Our development of non-PGM catalysts was conceived so as to build on recent work highlighting the importance of the carbon/nitrogen support. In CATAPULT, tailored syntheses of metal-organic frameworks were planned to allow fine-tuning of the required properties for their use either sacrificially to generate the C/N support for non-PGM species, or directly as non-PGM catalysts. It was also intended to investigate the possible synergy of hybrid ultra-low Pt/non-PGM catalysts.
It was proposed to down-select catalysts for integration into novel electrode designs and into MEAs, and to evaluate MEAs according to protocols reproducing the stresses encountered in a drive cycle. CATAPULT targeted a catalyst mass activity of 0.44 A/mg Pt (at 900 mVIR-free) contributing to an MEA power density of ≥ 1.0 W/cm2 at 0.67 V (1.5 A/cm2, single cell) at beginning of life, and ≥ 0.9 W/cm2 at 0.64 V (1.4 A/cm2, single cell) at end of life. In the final part of the work, the aim was to scale-up the candidate MEA best satisfying performance and stability targets for further assessment. The results of the scale-up stage were designed as the key input to the techno-economic assessment, the output from which was to show whether the new catalyst concepts are compatible with the cost and durability targets.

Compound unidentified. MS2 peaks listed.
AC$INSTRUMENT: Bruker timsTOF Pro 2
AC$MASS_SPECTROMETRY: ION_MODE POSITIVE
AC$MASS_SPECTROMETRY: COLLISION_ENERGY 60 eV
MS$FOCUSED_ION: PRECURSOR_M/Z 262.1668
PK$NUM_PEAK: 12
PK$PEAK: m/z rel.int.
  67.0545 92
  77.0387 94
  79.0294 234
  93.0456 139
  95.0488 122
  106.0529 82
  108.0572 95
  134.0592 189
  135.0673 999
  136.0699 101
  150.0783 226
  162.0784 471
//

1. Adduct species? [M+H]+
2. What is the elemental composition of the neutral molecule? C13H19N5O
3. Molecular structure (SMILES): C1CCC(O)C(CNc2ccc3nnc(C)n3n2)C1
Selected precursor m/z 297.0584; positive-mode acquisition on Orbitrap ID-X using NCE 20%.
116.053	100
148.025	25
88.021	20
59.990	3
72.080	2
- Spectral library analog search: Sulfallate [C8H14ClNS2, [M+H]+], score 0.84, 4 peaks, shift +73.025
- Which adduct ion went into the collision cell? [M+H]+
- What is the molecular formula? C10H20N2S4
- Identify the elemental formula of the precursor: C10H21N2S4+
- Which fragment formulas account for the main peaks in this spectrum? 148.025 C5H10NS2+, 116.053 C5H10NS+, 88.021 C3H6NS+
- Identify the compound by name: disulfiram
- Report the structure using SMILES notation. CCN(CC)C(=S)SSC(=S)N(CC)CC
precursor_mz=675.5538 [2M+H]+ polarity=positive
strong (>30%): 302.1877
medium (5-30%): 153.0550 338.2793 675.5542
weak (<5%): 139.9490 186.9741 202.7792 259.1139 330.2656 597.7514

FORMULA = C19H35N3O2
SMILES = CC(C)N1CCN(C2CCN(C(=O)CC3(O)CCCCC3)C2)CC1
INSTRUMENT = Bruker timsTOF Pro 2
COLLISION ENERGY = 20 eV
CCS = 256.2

Project Results:
The main results achieved in CATAPULT are listed below:
1. Corrosion resistant electronically conducting nanofibrous supports were prepared, the chemical composition of which was guided by modelling results generated in the first months of the project.
2. Oxide tie-layers were deposited on carbon nanofibre supports by atomic layer deposition. The corrosion resistance of the oxide-coated carbon support was increased dramatically, compared to un-coated carbon.
3. Pt was deposited by atomic layer deposition on fibrous supports. The mass activity of >0.5 A/mg Pt in RDE with these electrocatalysts exceeds the project target.
4. Innovative electrochemical methods of Pt deposition were successfully developed: over-potential deposition of thin Pt nano-islands on carbon nanofibres, microwave assisted galvanic displacement of nickel by Pt, and low temperature polyol deposition of Pt on Ni nanoparticles. The stability of the Pt on these supports in accelerated stress testing (voltage cycling) is greater than that of conventional Pt particles on conventional carbon.
5. The most mature catalyst was integrated into novel electrode designs, and the electrodes into MEAs of 50 cm2 active area.
6. Performance testing was carried out on these MEAs, and accelerated stress testing in conditions relevant to automotive applications.
7. Methods for electrochemical and chemical characterisation of fibrous electrocatalysts were successfully developed, and greater knowledge and understanding of design rules for effective catalyst layer development with Pt layer/fibrous support electrocatalysts was generated.